Nothing will change for good or bad and the lawsuit will be shut down in the Courts of Seattle as the Judges are elected, as is the Sheriff, the Prosecuting and City Attorney and all of them will talk the talking points, say the script and they will protect the quo and the status of a city in decline.  As long as Amazon is served that is all that they have on the menu.

Abolish the Police? Those Who Survived the Chaos in Seattle Aren’t So Sure

What is it like when a city abandons a neighborhood and the police vanish? Business owners describe a harrowing experience of calling for help and being left all alone.

The New York Times
By Nellie Bowles
Aug. 7, 2020

SEATTLE — Faizel Khan was being told by the news media and his own mayor that the protests in his hometown were peaceful, with “a block party atmosphere.”

But that was not what he saw through the windows of his Seattle coffee shop. He saw encampments overtaking the sidewalks. He saw roving bands of masked protesters smashing windows and looting.

Young white men wielding guns would harangue customers as well as Mr. Khan, a gay man of Middle Eastern descent who moved here from Texas so he could more comfortably be out. To get into his coffee shop, he sometimes had to seek the permission of self-appointed armed guards to cross a border they had erected.

“They barricaded us all in here,” Mr. Khan said. “And they were sitting in lawn chairs with guns.”

For 23 days in June, about six blocks in the city’s Capitol Hill neighborhood were claimed by left-wing demonstrators and declared police-free. Protesters hailed it as liberation — from police oppression, from white supremacy — and a catalyst for a national movement.

In the wake of the killing of George Floyd by the Minneapolis police, the Black Lives Matter movement is calling to defund the police, arguing that the criminal justice system is inherently racist.

Leaders in many progressive cities are listening. In New York City, Mayor Bill de Blasio has announced a plan to shift $1 billion out of the police budget. The Minneapolis City Council is pitching a major reduction, and the Seattle City Council is pushing for a 50 percent cut to Police Department funding. (The mayor said that plan goes too far.)

Some even call for “abolishing the police” altogether and closing down precincts, which is what happened in Seattle.

That has left small-business owners as lonely voices in progressive areas, arguing that police officers are necessary and that cities cannot function without a robust public safety presence. In Minneapolis, Seattle and Portland, Ore., many of those business owners consider themselves progressive, and in interviews they express support for the Black Lives Matter movement. But they also worry that their businesses, already debilitated by the coronavirus pandemic, will struggle to survive if police departments and city governments cannot protect them.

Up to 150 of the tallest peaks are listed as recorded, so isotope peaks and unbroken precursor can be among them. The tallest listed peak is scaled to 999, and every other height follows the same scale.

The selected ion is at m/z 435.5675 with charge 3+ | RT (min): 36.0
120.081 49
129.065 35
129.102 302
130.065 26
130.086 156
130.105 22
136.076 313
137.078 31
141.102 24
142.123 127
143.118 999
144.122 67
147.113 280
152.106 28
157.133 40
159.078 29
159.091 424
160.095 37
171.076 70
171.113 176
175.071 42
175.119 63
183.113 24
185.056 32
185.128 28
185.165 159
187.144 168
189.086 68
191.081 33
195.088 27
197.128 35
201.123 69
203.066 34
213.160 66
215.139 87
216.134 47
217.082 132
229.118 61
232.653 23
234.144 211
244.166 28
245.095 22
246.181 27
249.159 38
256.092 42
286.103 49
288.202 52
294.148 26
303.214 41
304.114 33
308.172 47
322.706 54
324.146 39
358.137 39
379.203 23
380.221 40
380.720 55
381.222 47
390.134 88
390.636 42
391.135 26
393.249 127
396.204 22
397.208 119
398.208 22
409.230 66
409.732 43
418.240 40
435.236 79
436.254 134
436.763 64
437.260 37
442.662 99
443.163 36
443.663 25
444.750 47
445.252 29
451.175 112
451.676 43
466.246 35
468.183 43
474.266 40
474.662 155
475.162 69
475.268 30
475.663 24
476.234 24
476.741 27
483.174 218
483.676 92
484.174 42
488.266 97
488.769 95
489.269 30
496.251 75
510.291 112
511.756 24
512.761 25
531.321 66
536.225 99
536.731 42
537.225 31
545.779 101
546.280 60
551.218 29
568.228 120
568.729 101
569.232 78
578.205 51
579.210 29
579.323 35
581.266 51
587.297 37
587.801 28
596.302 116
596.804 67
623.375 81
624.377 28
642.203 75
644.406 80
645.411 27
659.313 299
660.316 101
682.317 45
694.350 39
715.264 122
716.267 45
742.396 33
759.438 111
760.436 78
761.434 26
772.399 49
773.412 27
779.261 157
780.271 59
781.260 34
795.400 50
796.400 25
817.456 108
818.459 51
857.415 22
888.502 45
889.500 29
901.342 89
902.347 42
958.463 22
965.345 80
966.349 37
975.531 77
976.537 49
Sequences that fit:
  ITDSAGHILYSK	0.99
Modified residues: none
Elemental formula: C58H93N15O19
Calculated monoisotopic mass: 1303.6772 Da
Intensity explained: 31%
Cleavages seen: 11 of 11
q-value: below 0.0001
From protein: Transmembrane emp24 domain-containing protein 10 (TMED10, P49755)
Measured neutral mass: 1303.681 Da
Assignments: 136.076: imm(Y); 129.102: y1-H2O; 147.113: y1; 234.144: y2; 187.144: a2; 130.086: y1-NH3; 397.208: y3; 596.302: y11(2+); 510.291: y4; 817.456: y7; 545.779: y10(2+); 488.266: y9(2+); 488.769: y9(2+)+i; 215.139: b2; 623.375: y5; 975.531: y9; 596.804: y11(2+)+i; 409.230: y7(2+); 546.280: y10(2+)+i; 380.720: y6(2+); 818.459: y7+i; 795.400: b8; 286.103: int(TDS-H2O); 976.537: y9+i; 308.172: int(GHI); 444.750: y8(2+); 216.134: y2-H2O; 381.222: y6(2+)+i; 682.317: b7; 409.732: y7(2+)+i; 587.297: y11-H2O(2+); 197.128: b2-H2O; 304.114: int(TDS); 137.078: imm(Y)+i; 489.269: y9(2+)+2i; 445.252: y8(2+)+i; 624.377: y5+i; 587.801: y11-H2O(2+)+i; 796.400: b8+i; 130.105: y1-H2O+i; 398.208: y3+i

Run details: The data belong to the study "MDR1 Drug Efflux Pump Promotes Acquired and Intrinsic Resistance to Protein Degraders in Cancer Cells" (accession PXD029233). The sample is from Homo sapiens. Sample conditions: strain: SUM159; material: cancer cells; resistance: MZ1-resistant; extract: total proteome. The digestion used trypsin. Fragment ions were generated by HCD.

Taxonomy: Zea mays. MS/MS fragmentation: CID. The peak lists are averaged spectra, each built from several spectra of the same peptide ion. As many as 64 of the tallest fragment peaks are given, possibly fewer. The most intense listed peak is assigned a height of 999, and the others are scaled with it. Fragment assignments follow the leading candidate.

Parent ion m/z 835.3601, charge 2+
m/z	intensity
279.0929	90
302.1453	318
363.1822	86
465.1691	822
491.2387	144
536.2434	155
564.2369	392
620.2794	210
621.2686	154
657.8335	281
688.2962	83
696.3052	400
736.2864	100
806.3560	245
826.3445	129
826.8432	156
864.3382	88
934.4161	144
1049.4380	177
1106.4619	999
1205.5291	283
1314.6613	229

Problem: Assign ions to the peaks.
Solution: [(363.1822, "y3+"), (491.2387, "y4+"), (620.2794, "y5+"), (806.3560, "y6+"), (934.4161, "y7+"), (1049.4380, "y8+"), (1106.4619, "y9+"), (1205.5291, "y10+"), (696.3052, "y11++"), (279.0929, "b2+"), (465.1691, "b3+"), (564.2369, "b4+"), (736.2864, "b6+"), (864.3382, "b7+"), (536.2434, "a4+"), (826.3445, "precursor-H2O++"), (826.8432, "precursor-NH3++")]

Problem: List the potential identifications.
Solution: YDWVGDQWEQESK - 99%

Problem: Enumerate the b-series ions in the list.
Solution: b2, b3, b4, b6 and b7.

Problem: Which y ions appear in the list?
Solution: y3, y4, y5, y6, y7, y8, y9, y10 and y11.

On Capitol Hill, business crashed as the Seattle police refused to respond to calls to the area. Officers did not retake the region until July 1, after four shootings, including two fatal ones.

Now a group of local businesses owners — including a locksmith, the owner of a tattoo parlor, a mechanic, the owners of a Mexican restaurant and Mr. Khan — is suing the city. The lawsuit claims that “Seattle’s unprecedented decision to abandon and close off an entire city neighborhood, leaving it unchecked by the police, unserved by fire and emergency health services, and inaccessible to the public” resulted in enormous property damage and lost revenue.

The Seattle lawsuit — and interviews with shop owners in cities like Portland and Minneapolis — underscores a key question: Can businesses still rely on local governments, which are now rethinking the role of the police, to keep them safe? The issue is especially tense in Seattle, where the city government not only permitted the establishment of a police-free zone, but provided infrastructure like concrete barriers and portable toilets to sustain it.

The economic losses that businesses suffered during the recent tumult are significant: One community relief fund in Minneapolis, where early protests included vandalism and arson, has raised $9 million for businesses along the Lake Street corridor, a largely Latino and East African business district. “We asked the small businesses what they needed to cover the damage that insurance wasn’t paying, and the gap was around $200 million,” said Allison Sharkey, the executive director of the Lake Street Council, which is organizing the fund. Her own office, between a crafts market and a Native American support center, was burned down in the protests.

Some small businesses have resorted to posting GoFundMe pleas for donations online.

Many are nervous about speaking out lest they lend ammunition to a conservative critique of the Black Lives Matter movement. In Portland, Elizabeth Snow McDougall, the owner of Stevens-Ness legal printers, emphasized her support for the cause before describing the damage done to her business.